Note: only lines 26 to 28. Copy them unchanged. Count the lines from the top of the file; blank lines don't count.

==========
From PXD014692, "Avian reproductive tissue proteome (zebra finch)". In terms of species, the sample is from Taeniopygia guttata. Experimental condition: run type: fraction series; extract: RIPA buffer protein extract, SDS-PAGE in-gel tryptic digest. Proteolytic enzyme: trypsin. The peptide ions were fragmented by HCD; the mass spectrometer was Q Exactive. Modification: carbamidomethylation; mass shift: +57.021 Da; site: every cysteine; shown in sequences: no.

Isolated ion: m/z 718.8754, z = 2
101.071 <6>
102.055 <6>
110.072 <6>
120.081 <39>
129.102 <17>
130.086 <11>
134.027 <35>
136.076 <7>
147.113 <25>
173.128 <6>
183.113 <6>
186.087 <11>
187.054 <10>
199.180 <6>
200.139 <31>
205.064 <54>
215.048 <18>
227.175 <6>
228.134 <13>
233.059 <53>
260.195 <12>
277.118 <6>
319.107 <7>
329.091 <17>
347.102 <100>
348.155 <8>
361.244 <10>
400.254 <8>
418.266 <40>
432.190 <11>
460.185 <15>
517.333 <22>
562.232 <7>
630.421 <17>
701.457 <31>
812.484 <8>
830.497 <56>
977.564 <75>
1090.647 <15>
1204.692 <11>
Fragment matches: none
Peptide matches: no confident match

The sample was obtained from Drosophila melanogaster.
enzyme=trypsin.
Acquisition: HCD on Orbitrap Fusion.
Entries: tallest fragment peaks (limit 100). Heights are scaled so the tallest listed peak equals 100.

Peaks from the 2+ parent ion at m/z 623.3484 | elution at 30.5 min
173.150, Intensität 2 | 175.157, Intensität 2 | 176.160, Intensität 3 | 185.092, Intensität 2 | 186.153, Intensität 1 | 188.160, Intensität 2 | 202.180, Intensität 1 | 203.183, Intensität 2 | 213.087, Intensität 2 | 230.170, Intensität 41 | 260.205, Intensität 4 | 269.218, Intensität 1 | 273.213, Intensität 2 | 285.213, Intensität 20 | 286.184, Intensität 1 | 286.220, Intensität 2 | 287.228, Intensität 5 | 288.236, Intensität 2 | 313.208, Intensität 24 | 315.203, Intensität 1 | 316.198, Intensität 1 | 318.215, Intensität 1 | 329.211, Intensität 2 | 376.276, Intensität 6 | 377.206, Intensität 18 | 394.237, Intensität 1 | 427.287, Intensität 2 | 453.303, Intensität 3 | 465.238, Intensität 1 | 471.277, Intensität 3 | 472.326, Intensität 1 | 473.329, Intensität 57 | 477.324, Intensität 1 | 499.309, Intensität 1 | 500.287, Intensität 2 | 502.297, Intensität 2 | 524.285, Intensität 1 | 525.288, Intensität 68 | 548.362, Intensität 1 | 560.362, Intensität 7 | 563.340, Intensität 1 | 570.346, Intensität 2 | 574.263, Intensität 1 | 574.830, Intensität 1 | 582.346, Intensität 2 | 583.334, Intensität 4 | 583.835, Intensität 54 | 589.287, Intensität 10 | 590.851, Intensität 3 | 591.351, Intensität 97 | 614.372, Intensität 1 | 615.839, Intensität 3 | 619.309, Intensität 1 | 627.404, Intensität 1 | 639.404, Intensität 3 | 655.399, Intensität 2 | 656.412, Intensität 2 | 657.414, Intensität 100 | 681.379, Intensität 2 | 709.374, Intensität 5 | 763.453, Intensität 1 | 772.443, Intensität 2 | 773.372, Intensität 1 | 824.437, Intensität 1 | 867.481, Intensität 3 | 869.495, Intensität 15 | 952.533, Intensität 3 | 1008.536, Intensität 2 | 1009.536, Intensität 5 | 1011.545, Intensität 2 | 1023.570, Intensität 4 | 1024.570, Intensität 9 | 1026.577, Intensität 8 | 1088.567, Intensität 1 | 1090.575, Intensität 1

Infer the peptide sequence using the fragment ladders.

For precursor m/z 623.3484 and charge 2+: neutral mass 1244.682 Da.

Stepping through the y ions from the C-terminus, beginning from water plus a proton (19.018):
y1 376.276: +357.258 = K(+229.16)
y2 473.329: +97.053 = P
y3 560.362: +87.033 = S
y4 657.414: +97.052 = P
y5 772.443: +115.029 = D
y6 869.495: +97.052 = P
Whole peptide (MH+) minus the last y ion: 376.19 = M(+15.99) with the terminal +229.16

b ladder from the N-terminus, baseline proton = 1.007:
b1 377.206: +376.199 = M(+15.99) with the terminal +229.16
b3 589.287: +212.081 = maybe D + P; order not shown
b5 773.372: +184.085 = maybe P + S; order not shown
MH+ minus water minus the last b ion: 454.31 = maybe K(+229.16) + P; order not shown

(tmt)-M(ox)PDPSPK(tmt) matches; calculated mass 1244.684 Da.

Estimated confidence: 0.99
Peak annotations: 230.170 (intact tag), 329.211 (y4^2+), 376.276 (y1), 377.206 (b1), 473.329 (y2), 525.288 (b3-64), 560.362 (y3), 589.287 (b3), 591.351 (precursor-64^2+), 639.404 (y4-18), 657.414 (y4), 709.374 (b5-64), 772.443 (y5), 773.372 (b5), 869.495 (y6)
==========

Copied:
329.091 <17>
347.102 <100>
348.155 <8>